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Home: The Toast

gorfMrs. Gorf wiggled her ears — first her right one, then her left — stuck out her tongue, and turned Todd into an apple. “Does anybody else have an opinion?” she asked.

Nobody said a word.

Mrs. Gorf laughed and placed the three apples on her desk.

Stephen started to cry. He couldn’t help it. He was scared.


Todd really tried to be good. He knew that if he talked one more time, Mrs. Jewls would circle his name. Then he’d have to go home early, at twelve o’clock, on the kindergarten bus, just as he had the day before and the day before that. In fact, there hadn’t been a day that Todd didn’t get sent home early.

Todd wasn’t really bad. He just always got caught.


Dr. Pickle was a psychiatrist. He had thick eyebrows and wore tiny glasses. He had a small beard on the tip of his pointed chin.

A psychiatrist is a doctor who doesn’t cure people with sick bodies. He cures people with sick minds.

Although Dr. Pickle had a pretty sick mind himself…

Eventually Dr. Pickle was caught, and he was no longer allowed to practice psychiatry. So he had to find another job.

He became a counselor at an elementary school.


“If I was married to Mrs. Gorf,” said Jason, “I’d be glad she never came home. He should thank us.”


“Hello, Mommy,” Mr. Gorf said into the phone, using Rondi’s voice. “No, nothing’s wrong. I just called to say I hate you! You’re the worst mother in the whole world. You’re ugly and you smell bad! It’s not fair: out of all the mommies in the world, I got stuck with you!”

He hung up the phone.

Rondi sat crying in her chair.

Mr. Gorf touched his nose. “Isn’t this a good game?” he asked. “Rondi is crying. And at home, her mother is crying too.” He laughed. “Too bad you won’t ever be able to tell her you’re sorry.”


She hated children the most. Every time she passed a playground, she heard them laughing and having fun.

So she became a substitute teacher.


Mrs. Jewls held her nose, walked up to Sammy, and removed his raincoat. She threw it out the window. But he had on still another one.

Sammy hissed. “Hey, old windbag, watch where you throw my good clothes!”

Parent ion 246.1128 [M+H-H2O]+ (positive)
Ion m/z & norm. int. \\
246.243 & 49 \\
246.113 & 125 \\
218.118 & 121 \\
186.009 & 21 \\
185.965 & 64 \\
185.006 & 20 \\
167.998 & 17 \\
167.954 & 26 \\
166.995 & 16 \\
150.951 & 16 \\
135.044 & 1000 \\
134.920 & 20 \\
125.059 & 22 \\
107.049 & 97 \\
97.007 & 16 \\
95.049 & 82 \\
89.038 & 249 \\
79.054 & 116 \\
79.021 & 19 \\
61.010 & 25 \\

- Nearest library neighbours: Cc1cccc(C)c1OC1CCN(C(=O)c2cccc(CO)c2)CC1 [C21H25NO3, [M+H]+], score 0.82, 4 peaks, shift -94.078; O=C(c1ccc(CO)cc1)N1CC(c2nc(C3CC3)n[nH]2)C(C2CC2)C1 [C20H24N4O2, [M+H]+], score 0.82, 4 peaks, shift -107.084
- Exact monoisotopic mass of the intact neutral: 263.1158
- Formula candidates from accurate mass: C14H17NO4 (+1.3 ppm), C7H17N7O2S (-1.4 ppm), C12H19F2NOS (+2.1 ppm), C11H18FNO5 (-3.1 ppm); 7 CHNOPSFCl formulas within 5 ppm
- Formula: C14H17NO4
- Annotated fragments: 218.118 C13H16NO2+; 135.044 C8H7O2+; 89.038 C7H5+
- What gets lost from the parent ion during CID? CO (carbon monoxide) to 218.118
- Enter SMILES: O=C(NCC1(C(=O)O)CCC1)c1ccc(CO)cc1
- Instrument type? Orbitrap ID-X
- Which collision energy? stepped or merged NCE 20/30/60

Mrs. Jewls put a check next to Sammy’s name on the blackboard. Then she took off another raincoat and threw it out the window. The smell got worse, for he had on still another one.

Sammy began to laugh. His horrible laugh was even worse than his horrible voice.

When Sammy first came into the room, he was four feet tall. But after Mrs. Jewls removed six of his raincoats, he was only three feet tall. And there were still more raincoats to go.

Mrs. Jewls circled his name and removed another coat. She threw it out the window. Then she put a triangle around the circle and threw another one of his coats outside. She kept doing this until Sammy was only one-and-a-half feet high. With every coat she took off, Sammy’s laugh got louder and the smell got worse.

Some of the children held their ears. Others could hold only one ear because they were holding their nose with the other hand. It was hard to say which was worse, the laugh or the smell.

Sammy stopped laughing and said, “Hey, old windbag, if you take off one more of my coats and throw it out the window, I’ll bite your head off.”

“They smell too bad for me to allow them in my classroom,” said Mrs. Jewls. “You can pick them up when you leave.”

“They smell better than you do, Pighead!” Sammy shouted.

Mrs. Jewls didn’t stop. She took off another one of his coats, then another, and another. Sammy was only four inches tall, three inches tall, two inches tall. At last she removed the final coat.

All that was there was a dead rat.

“Well, I don’t allow dead rats in my classroom,” said Mrs. Jewls. She picked it up by the tail, put it in a plastic bag, and threw it away.

Mrs. Jewls didn’t allow dead rats in her class. Todd once brought in a dead rat for show-and-tell, and Mrs. Jewls made him throw that one away, too.

“I’m glad Sammy isn’t allowed in our classroom,” said Rondi. “I didn’t like him very much.”

“Yes,” said Mrs. Jewls, “we caught another one.”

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